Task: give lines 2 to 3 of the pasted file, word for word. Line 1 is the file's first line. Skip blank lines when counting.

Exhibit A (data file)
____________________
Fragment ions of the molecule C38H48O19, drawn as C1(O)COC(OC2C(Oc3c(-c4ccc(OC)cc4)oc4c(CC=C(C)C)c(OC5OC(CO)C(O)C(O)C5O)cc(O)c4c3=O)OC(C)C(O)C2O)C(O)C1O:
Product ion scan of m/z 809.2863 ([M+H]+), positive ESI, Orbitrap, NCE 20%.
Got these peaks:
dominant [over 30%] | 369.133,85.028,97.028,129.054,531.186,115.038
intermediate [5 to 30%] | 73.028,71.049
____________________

Product ion scan of m/z 809.2863 ([M+H]+), positive ESI, Orbitrap, NCE 20%.
Got these peaks: